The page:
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  • Join In - We Share Fishing Reports & Outdoor Information Here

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      The same things you do!!!! Share what you love & enjoy in the outdoors as well as thank those whose posts you 'appreciate.'

      Have Fun!!!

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  • Similar Content

    • jkrash
      By jkrash
      So whats your best guess for ice out this spring or summer.
    • MN BassFisher
      By MN BassFisher
      On the last day to target predator species during this Ice Fishing season I went out on Lake Vermilion. I setup for the morning on a break where I usually catch Walleye's with a few Yellow Perch mixed in but on this outing I caught mainly Jumbo Perch! Plus one bonus fish that took me over 4 minutes to get up the hole...
    • AlwaysFishing23
      By AlwaysFishing23
      Hey everyone, coming up on friday and wanted to see if anyone has been catching any around the pike bay area what techniques have been working and if there has been any smallies been caught around that area also? Thanks!
    • Wakemup
      By Wakemup
      I have been thinking it would be nice to have a thread for fishing reports specifically on the West End lake. Everyone knows that the east has more walleyes so it seems most of the reports are geared toward the east end. 
      Not always, but it often seems The fishing report from the east vs west can be very different and I think a separate thread might help people (myself included) out who fish the west end. 
    • Cliff Wagenbach
      By Cliff Wagenbach
      The walleye bite has been very good most of August for me.
      Most of my walleyes have been caught on sand/rock reefs located in the main lake basins.
      The standard depths has been 16 feet to 23 feet with almost nothing coming from water deeper then 26 feet. A few walleyes have been caught in 8 foot to 14 foot  sandy areas also.
      The average size of the walleyes has increased a little. Most of our keeper sized fish are now running 14" to 16".
      Not as many bigger slot fish showing up in our daily catch now though. Maybe one or two a day that are in the 18" to 22" range.
      Lindy rigs baited with 1/2 crawler is still my go to presentation, although the past week I have been using Uncle Josh Pork Crawlers on my rigs with great success!
      I tried this bait on a whim just to see if it would work and have found it to be just as effective as the real crawler! A real advantage is that the Rusties cannot eat it off of the hook and I can easily catch 6 to 8 walleyes on one piece before I have to either re-bait or re-hook it! It also tends to float a little which makes it even more effective!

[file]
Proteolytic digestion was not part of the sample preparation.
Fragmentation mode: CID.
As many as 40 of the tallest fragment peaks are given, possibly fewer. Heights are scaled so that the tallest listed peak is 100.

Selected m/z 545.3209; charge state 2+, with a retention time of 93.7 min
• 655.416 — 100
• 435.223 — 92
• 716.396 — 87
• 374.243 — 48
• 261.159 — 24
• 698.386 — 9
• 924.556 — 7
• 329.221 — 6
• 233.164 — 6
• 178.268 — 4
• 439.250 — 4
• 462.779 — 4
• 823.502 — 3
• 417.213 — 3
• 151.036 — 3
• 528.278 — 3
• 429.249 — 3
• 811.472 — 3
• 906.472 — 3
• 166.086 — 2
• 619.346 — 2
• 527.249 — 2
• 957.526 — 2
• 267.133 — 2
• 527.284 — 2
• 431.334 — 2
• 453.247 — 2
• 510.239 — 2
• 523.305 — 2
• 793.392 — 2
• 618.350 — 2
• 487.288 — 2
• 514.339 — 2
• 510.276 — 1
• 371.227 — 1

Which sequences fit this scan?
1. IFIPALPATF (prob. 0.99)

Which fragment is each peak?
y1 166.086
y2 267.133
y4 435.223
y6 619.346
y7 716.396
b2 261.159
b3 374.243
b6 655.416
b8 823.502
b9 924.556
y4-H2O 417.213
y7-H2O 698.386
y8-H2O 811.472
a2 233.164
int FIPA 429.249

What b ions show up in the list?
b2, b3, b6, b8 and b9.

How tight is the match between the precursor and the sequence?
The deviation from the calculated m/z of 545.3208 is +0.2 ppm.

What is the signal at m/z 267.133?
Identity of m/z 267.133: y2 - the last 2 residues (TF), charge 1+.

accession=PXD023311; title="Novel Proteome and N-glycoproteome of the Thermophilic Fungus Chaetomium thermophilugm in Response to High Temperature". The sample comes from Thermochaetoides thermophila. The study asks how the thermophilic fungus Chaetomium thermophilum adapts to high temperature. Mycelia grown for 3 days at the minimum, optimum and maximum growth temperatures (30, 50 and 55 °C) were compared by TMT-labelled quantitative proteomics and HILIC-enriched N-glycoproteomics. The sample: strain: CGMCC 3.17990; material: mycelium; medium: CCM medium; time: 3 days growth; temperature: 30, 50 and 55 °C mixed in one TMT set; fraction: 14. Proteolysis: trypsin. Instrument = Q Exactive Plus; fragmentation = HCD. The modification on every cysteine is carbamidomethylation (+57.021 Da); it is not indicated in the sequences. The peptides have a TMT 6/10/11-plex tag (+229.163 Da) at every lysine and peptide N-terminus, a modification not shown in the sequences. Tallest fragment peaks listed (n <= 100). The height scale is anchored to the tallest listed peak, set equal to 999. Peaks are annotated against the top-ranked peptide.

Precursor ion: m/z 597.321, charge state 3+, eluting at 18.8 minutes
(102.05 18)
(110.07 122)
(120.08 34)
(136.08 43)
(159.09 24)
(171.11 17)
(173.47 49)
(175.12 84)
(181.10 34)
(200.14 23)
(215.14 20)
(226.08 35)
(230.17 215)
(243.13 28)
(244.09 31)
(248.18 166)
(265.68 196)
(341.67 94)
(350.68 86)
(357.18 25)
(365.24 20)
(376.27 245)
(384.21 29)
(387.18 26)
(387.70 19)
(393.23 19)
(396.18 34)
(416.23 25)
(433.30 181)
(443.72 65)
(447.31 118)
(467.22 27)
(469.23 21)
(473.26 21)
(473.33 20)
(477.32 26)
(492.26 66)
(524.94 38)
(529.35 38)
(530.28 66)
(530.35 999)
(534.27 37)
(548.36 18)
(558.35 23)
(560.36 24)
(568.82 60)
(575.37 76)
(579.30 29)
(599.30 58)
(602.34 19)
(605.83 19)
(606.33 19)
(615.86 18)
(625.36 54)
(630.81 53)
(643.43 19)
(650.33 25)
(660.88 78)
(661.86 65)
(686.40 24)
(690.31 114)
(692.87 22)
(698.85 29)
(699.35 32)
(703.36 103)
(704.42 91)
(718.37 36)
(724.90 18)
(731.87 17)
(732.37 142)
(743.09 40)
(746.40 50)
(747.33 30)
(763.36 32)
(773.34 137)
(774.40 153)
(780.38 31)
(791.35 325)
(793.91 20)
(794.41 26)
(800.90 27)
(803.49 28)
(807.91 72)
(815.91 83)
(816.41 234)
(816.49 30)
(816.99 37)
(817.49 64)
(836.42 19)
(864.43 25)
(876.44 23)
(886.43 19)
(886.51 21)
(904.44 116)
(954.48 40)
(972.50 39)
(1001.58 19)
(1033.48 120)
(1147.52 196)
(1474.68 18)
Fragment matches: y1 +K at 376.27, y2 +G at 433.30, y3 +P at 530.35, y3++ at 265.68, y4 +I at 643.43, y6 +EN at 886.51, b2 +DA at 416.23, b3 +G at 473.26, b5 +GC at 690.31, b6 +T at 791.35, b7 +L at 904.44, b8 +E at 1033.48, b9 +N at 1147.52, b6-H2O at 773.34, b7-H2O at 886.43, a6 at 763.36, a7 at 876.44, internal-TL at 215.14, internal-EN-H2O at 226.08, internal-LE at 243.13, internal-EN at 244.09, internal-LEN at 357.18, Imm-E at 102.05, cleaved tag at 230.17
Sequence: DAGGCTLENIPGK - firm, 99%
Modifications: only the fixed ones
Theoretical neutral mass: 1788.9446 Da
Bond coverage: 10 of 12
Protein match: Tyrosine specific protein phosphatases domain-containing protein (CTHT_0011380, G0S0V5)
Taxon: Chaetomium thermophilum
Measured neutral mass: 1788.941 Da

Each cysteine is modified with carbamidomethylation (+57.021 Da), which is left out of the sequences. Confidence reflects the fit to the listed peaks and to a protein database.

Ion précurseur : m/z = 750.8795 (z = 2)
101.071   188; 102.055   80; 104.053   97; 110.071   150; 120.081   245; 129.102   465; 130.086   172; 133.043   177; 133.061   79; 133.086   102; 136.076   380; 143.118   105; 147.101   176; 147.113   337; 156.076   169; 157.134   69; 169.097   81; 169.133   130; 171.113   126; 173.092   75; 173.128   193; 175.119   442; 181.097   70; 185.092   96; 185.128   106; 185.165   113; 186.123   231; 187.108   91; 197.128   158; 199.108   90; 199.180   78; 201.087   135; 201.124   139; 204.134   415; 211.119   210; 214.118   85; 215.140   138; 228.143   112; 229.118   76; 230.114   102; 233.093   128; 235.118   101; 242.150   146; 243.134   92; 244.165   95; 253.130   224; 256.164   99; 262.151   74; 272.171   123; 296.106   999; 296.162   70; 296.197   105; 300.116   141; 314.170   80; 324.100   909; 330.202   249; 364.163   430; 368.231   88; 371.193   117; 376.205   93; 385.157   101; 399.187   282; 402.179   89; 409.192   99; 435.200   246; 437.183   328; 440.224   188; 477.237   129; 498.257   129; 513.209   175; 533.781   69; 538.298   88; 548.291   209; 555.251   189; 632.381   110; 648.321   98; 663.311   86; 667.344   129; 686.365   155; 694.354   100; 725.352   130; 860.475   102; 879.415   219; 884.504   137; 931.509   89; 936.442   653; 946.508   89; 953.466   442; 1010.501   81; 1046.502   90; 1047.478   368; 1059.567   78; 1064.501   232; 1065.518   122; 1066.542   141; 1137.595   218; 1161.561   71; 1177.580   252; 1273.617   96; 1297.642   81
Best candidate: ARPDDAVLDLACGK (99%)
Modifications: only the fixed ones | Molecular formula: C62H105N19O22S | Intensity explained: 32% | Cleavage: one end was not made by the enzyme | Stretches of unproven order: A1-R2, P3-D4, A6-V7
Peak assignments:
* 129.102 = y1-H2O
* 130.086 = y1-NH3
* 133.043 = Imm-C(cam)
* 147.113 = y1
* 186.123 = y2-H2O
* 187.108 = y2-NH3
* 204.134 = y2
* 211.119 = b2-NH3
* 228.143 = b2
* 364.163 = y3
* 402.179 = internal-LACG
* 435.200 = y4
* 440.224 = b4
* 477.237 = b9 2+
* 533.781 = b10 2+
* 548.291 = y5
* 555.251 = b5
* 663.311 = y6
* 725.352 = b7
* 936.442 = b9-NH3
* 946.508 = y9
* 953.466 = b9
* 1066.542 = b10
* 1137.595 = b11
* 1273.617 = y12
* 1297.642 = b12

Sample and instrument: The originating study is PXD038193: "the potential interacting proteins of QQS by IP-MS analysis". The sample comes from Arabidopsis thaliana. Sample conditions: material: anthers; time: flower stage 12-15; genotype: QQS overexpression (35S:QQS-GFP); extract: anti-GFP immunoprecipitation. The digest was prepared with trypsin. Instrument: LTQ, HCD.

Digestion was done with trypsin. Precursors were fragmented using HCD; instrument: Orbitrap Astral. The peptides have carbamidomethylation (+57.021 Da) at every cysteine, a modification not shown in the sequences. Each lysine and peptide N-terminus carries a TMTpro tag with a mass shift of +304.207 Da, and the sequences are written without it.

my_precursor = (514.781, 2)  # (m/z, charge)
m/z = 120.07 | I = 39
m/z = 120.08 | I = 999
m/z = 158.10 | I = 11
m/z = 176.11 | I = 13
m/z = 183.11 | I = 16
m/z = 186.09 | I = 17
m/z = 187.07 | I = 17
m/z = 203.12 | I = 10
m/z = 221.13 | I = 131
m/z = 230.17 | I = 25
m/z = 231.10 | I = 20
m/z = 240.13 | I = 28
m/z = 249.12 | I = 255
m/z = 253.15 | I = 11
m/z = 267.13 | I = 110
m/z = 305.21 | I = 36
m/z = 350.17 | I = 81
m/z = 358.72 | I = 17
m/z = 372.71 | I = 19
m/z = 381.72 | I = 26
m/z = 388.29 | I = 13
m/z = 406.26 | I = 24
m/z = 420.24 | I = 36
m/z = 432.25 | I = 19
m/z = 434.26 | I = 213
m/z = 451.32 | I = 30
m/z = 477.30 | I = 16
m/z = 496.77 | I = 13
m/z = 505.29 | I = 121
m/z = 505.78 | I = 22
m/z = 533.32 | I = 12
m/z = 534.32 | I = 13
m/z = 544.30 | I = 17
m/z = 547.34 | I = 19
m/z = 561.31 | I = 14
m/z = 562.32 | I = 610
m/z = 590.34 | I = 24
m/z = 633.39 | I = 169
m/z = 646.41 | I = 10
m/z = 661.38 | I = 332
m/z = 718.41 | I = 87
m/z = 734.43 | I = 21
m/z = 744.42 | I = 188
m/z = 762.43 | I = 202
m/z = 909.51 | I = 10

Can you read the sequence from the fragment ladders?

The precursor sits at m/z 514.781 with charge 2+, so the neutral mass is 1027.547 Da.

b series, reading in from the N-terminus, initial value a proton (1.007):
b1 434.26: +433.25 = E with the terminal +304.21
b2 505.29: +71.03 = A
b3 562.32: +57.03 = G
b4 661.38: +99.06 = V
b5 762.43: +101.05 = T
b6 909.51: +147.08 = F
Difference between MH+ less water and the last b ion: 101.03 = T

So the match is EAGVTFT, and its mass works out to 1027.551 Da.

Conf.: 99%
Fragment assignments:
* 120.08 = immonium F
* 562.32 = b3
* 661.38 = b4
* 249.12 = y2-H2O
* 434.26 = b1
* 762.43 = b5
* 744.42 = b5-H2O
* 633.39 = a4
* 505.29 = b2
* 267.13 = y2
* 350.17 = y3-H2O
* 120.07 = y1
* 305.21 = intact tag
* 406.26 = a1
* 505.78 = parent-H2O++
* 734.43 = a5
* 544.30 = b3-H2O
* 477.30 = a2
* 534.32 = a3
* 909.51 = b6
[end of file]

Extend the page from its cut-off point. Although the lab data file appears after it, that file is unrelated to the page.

Good fishing!
    • airnuts
      By airnuts
      Coming up for our annual "boys" fishing trip June 30 - July 4th. Staying on Frazer Bay fishing for walleyes. Was up a month ago but only managed 4 keepers for a fry, no slot fish. We were there primarily to repair docks for my brother-in-laws folks place so we only fished a couple of times. This time will be primarily fishing. Sounds like the mayfly hatch will be over by the time we arrive, hope to read some fishing reports after this weekend. Our past success is usually slip-bobbering the reefs in 20 FOW with what ever bait is recommended at the time.
    • MarkB
      By MarkB
      My wife and I continue to venture out on a fairly regular basis. We've only missed one day since the last post. The water continues to warm and has been holding pretty steady in the low 70's. We have been continuing our bobber onslaught and we have definitely noticed a pattern of fewer bites and smaller average fish. We have still been catching a good percentage of 20"+ walleyes. I figure the fishing is going good when we can average 20-25% slot fish on an outing. The 15"-17"+ size walleyes that were making up a good percentage of our catch the past couple of weeks have definitely tapered off. We are beginning to revert to a 50% dink average Lots of smallish bass, 12"-14", have been showing up on the rocks with the walleyes. They're fun to catch but kind of a pain when targeting big walleyes. We've been eating more fish of late and the last meal or two involved walleyes that were absolutely stuffed with mayflies We are still finding the walleye in the rocks adjacent to deeper water. 18'-24' has been productive depths for us.
      We are going to change our method on our next outing. It's time for us to get back to the bottom bouncers. I've got a flat of crawlers that are just screaming to get into the game We will most likely stick with leeches also and add a floater to the terminal tackle in back of the hook and bead. I would think that most reefs with close by deep water will be holding walleyes. We'll keep posting to let you know what we find.
      Good Fishing,